Winning the Battle and the War – Negotiation Success

Everyday we enter into a variety of negotiations with prospective employees, current employees, and vendors. Though the situations are different, there are some basic guidelines that will ensure negotiation success.

It is important to remember that the most successful negotiations are entered into and conducted with good faith. This does not necessarily mean giving into every demand or sacrificing your position, but it does mean going into negotiation sessions with the intention of listening, compromising when necessary, and with the spirit of fairness. One good way to establish good faith is to make an initial offering that affirms your willingness to meet your opposition half way. With a vendor it may be a flexible delivery schedule or with a prospective employee with a benefit offer. Choose something with which you have some flexibility and concession will not adversely affect your company’s position.

Remember, prior to entering into negotiations, do your research. See what other businesses are doing, talk to associates, and use your networking contacts to see what other companies are offering. Check what the market is for goods and services, salaries, and benefits. Failure to know what other employers and businesses are offering can cost you money or failure to secure contracts. The internet is a valuable resource, as well as trade association publications, and your contacts in your industry. What are other companies paying for goods, offering in vacation time, and bidding for contracts? You won’t know where to start or what compromises you can make if you don’t know what others are doing. Conducting negotiations with out research is like going in blind.

Success in negotiations starts with good listening skills. Watch your adversary’s body language and behavior closely and gauge their intensity and stress to determine their priorities. Parties to discussion frequently give clues to points that are negotiable and those that are “deal breakers.” Don’t get caught up in the emotions and stress of discussions and lose sight of your opponent’s position. Listen and communicate carefully and without excessive emotion. We have all seen examples of high stakes negotiations where voices are raised, fists are slammed on tables, and the parties stalk out of the room. Sometimes these shows of power make a big impression but deals are settled after the storm passes. Quiet confidence can make as big an impression as raised voices.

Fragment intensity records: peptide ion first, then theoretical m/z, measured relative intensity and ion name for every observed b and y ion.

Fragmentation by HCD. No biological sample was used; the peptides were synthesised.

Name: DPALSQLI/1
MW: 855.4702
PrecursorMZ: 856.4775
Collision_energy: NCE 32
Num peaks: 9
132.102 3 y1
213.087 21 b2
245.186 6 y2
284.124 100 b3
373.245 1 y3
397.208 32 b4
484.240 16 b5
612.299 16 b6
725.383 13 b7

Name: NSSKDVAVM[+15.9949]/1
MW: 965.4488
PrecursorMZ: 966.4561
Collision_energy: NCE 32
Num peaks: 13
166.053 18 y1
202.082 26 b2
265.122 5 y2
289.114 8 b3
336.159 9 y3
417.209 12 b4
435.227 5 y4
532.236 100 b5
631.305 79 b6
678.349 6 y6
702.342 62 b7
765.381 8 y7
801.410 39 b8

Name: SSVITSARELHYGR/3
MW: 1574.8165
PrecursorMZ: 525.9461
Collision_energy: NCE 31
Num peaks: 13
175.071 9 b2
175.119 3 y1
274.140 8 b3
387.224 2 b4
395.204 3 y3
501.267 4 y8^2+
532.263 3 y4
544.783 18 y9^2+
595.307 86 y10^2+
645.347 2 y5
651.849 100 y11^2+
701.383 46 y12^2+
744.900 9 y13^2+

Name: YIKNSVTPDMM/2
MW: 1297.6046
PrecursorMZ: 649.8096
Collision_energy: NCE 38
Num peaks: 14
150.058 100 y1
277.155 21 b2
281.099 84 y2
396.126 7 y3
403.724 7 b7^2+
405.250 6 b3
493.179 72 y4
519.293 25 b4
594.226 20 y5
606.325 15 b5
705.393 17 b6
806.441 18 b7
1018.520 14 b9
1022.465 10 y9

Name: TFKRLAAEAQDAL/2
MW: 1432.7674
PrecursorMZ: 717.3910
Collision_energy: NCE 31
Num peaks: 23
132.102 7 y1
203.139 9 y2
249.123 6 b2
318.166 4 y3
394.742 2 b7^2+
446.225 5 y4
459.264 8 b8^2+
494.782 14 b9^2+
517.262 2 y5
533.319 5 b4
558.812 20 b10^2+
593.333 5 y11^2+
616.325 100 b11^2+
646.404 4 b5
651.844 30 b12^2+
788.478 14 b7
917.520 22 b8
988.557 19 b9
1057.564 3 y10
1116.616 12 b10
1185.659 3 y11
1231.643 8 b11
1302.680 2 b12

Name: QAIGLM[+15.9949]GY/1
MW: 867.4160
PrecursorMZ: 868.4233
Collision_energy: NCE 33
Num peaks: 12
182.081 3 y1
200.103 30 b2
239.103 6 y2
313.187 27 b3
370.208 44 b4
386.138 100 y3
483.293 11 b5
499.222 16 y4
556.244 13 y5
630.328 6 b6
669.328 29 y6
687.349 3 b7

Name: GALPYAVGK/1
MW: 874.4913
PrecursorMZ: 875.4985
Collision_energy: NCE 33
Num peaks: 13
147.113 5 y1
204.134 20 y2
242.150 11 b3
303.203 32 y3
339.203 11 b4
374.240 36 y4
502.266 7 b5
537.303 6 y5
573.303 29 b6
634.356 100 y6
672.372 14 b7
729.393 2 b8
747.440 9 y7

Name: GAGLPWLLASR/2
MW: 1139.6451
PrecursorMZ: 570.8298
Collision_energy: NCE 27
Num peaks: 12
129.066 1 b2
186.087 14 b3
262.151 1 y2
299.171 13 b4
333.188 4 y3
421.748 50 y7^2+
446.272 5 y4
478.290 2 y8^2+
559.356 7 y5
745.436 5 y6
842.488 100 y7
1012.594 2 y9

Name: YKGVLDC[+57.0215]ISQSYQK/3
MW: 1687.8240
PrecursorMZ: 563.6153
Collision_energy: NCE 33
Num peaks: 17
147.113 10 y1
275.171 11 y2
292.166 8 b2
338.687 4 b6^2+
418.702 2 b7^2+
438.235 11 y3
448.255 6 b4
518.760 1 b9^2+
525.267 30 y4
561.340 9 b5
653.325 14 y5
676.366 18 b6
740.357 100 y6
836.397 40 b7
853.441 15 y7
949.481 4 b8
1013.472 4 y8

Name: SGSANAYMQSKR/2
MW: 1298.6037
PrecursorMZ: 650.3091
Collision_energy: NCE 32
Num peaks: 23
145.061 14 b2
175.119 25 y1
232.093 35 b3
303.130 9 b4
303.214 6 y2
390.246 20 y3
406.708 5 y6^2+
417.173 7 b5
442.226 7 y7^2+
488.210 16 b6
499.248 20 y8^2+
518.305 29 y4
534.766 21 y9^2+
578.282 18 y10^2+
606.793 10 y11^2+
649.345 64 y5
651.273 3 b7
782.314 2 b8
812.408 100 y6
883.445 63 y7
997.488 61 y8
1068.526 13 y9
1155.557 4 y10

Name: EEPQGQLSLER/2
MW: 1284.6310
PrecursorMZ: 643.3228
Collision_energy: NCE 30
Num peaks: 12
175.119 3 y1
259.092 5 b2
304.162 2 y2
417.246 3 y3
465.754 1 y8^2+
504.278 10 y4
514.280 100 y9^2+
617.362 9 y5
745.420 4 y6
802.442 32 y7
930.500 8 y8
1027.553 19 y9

Much of your confidence can come from having realistic expectations. Your research will tell you what you can reasonably expect from your challenger. Also, knowing your own budget and company’s needs will tell you what you can live with. Expecting an unrealistic outcome can cause you to loose the war and the battle. As in any battle (and negotiations can be looked upon as battles) is to know the lay of the land. Where are your strengths, where are obstacles to success, and what is your objective? How do you define success? If you are in a contract negotiation with a prospective employee can you offer tuition reimbursement instead of a higher salary? In a negotiation with a vendor can you allow an extra week in delivery in favor of better credit terms? Negotiations are a dance and the way you follow and compensate for your partner’s moves can pay off and make the dance much more pleasant.

Documentation is an important part of the negotiation process. Document your research results and bring them with you to any discussions. Don’t rely on your memory and if at any point you need to do further research, close the session and make arrangements to resume after you have had a chance to check out any points. Take careful notes and with meetings where the stakes are high, audio or video recording can be helpful. For instance, if you are negotiating with a union or collective bargaining unit, an audio or video record can protect you in potential litigation. In normal day to day negotiations careful note taking should suffice. Your notes should be maintained in confidential files. It goes without saying that all final settlements should be in writing and reviewed thoroughly before signing.

The watch word for negotiation success is caution. The commitments you make will have far reaching consequences for your business and taking your time and being cautious will ensure that the obligations and benefits you are negotiating for will be the ones that will enrich your company.